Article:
The South Yorkshire Police and Crime Commissioner has considered options for a change in governance to the Fire & Rescue Service.
Dr Alan Billings recently commissioned an assessment of the different available governance models to improve and strengthen collaboration between the police and fire services, available under the Policing and Crime Act 2017.
An independent appraisal of the various models has now been completed following consultation with a number of interested bodies in South Yorkshire, including the local authorities.
Following the appraisal, Dr Billings stated that he does not think the services should be brought together under a single chief officer, as allowed by the legislation. However, he is mindful that there are rapidly increasing demands and financial challenges facing both organisations and that further opportunities for faster collaboration need to be identified and achieved to improve services to the public.
Reacting to the report, Dr Billings said: “Considerable progress has been made towards greater collaboration. Whilst some of this progress is relatively recent and hasn’t yet had time to deliver benefits, I am also conscious that there are a number of areas where joint working can be improved and strengthened. For this reason I believe that we must do more to protect these organisations so they can continue to deliver high quality services to the public and this must be done at a faster pace of change.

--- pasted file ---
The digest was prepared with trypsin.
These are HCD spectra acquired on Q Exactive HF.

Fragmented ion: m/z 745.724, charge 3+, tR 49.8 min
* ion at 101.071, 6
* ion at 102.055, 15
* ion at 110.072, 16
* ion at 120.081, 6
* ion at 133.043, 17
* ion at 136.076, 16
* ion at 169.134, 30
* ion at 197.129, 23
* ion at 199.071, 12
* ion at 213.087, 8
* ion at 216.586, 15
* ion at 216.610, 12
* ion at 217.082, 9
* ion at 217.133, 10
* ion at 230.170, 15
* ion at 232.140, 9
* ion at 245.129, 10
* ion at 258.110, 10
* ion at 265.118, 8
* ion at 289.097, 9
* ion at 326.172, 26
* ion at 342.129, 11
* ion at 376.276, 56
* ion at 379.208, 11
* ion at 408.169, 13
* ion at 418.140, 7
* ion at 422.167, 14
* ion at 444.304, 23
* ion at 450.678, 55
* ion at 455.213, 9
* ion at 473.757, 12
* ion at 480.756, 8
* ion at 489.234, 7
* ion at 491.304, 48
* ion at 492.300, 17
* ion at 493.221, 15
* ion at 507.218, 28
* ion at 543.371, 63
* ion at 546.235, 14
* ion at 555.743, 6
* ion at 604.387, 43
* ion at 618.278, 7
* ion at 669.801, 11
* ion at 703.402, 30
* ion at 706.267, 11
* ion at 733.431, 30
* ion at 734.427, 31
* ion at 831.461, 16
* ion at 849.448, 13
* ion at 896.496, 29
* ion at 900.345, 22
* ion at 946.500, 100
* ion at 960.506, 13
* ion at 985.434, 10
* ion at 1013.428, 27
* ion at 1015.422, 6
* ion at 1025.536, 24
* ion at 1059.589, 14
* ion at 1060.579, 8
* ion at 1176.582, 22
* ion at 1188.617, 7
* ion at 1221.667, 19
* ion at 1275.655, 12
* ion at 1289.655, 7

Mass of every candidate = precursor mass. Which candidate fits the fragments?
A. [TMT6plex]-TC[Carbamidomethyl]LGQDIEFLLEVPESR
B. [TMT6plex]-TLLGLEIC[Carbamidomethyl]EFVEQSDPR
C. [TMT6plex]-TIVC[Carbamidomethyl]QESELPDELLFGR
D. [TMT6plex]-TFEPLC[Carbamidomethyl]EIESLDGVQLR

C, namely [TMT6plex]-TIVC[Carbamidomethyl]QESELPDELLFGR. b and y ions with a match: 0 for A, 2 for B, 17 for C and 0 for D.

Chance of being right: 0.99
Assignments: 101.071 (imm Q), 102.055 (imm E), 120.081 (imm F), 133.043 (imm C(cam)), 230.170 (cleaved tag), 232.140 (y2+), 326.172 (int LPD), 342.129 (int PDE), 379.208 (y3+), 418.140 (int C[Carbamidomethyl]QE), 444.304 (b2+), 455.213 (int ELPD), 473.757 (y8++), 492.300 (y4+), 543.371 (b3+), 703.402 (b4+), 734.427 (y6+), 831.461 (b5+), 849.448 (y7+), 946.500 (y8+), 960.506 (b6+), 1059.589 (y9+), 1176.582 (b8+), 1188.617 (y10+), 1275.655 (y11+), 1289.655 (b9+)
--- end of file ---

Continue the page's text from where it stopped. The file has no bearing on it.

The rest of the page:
“Only by working together can we collectively minimise the harm to communities and maximise the provision of services to the public.”
In January 2017, Dr Billings established a Police and Fire Collaboration Board to provide strategic oversight for collaborative activity between the two services. In February 2017 Dr Alan Billings was approved to become a member of the South Yorkshire Fire Authority with full voting rights.
These two moves have resulted in increased collaboration between the two organisations.
Dr Billings added: “In my Police and Crime Plan, I was clear that public bodies can only keep the public of South Yorkshire safe if they work in partnership. Together they can maximise the resources each has available and minimise the impact that cuts in one area can so easily have elsewhere.”